If you’re as ocean crazy as me you will also want to visit Papakōlea Green Sand Beach. This beach is carved in a 49,000 year old cinder cone belonging to the Mauna Loa volcano that has the green crystals (olivines) that give the beach its name. This beach is a fair drive from Hilo (3-4 hours), and isn’t completely accessible by car, you can hike from the carpark the rest of the way which is about 1 hour one way but it’s worth it! Best visited early to save the heat and the foot traffic. It’s very remote, rugged and isolated landscape is like nothing else.
While you’re driving around in the car, stopping off at Kona Tea and Coffee Company is worth it. They grow world class coffee and offer dark roast – light roast beans through to an unusual peaberry coffee. It’s great to bring some home and reminisce of your Hawaiian adventures while sipping a cup at home. I would recommend a takeaway to go with your Malasadas (Portuguese sugared fried dough snacks) a tasty snack you can find at bakeries around the island.
By this point you probably want to see some of that lava right? There are two ways you can do it on the big island. If you want to see it in it’s crater, head up the mountain to Jaggar Museum and overlook. The best time to see the glow of lava is at sunrise or sunset, as during the day it can just look like a grey plume of smoke.
My recommended way (if you’re only going to do one) is to drive down to Kalapana and follow signs to the lava viewing area. Park your car and rent a bike for $20 (includes all the things you need) and do the easy ride out to where the lava meets the ocean.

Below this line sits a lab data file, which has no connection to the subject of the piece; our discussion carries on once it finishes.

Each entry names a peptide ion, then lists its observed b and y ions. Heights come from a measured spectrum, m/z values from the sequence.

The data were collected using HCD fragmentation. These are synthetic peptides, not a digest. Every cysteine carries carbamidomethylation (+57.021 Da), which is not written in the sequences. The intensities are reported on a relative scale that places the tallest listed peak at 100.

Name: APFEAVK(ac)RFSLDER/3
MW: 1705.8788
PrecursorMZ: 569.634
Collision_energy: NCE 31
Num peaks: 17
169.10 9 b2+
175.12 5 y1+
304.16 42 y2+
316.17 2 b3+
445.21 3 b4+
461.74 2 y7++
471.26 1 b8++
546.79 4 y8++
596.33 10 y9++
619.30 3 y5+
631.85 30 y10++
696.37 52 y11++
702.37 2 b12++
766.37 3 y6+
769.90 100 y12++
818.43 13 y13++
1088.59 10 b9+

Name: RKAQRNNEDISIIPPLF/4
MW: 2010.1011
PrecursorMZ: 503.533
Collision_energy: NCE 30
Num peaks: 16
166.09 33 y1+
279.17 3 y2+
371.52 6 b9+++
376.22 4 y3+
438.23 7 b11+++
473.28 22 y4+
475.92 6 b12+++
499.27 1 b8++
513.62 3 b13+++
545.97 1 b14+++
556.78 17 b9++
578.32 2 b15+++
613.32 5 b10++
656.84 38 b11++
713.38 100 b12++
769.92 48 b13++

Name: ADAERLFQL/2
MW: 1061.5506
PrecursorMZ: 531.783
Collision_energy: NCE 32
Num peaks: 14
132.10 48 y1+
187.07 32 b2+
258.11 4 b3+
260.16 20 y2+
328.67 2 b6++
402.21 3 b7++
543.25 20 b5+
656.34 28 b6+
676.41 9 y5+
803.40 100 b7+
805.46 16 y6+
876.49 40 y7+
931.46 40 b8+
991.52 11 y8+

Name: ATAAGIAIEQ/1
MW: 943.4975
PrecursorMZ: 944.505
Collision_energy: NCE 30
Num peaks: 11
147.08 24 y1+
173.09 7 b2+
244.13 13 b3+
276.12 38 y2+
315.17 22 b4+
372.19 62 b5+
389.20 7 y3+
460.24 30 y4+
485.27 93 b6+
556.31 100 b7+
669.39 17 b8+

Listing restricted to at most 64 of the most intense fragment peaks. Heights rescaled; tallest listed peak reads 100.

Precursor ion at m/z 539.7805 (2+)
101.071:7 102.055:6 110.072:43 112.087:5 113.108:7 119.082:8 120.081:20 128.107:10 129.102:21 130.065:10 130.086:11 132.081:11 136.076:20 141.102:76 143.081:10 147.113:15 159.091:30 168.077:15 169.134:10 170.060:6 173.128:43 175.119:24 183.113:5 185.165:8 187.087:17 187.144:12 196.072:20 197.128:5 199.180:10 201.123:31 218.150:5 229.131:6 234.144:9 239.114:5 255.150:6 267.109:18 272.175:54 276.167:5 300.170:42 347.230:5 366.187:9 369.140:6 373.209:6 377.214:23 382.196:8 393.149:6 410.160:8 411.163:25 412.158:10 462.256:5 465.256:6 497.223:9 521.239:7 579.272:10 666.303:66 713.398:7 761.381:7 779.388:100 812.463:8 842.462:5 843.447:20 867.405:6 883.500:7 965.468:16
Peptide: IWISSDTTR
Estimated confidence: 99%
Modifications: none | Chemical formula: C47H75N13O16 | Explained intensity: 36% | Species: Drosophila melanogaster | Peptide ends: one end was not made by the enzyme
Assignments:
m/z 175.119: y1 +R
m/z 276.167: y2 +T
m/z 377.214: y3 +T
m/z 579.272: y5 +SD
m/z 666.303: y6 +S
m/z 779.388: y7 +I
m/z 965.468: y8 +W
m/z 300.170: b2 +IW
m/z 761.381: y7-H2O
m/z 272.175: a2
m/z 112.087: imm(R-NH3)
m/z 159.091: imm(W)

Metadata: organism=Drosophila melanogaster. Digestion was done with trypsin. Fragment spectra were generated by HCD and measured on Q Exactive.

Make sure you’re there at sunset. You can see the lava glowing in the hills as it creeps mostly underground down to the ocean. It’s one of most magical travel experiences I’ve had, moon rising over the volcanic rock with the ocean in the distance! It’s a strange and beautiful moonscape, there are tiny houses peppered on the volcanic rock to see on your ride out.
After 30 mins of so you will get to the end of the gravel road where you park the bike and walk down to see what is making the plume of smoke that you have been riding towards. It’s spectacular! As the sunsets the red lava becomes clearer and clearer, and if you’re lucky the wind will be in the right direction fanning the flames for you to see. Make sure you check online frequently as nature does have a mind of it’s own and at times it may not be viewable.
Another great half day trip is Kapoho Tidal Pools, they are like a fish tank! Warm water seeps out of the lava rocks and mixes with the cold sea water. Hire some snorkel gear and make sure you to at the right tidal time to ensure the most out of the experience. There is a bit of a walk to get to the pools, but it’s well worth it! I could have spent many more hours there stalking Nemo and his friends around the hundreds of natural pools.
These are just a few recommendations of the many awesome things you can do and see on the Big Island of Hawaii. I cannot recommend it enough, and it is definitely a world away from the typical Hawaii you have been imagining.
Next time there are sale flights, jump on it and try somewhere other than the road well travelled in Hawaii. The Big Island delivered so much more than I ever imagined, I was fascinated with way it reconnected me with nature. After spending one week there I did feel more in awe of the earth and nature’s powers. I couldn’t help but think about what it would be like living in a place with an ever-present threat of a volcanic eruption, or having to rebuild after your home and belongings taken by an eruption.
The Big Island of Hawaii comes highly recommended as an alternative Hawaiian travel experience from an experienced traveller.
See more images from Yasmin’s Hawaii trip and many other destinations www.yasminmund.com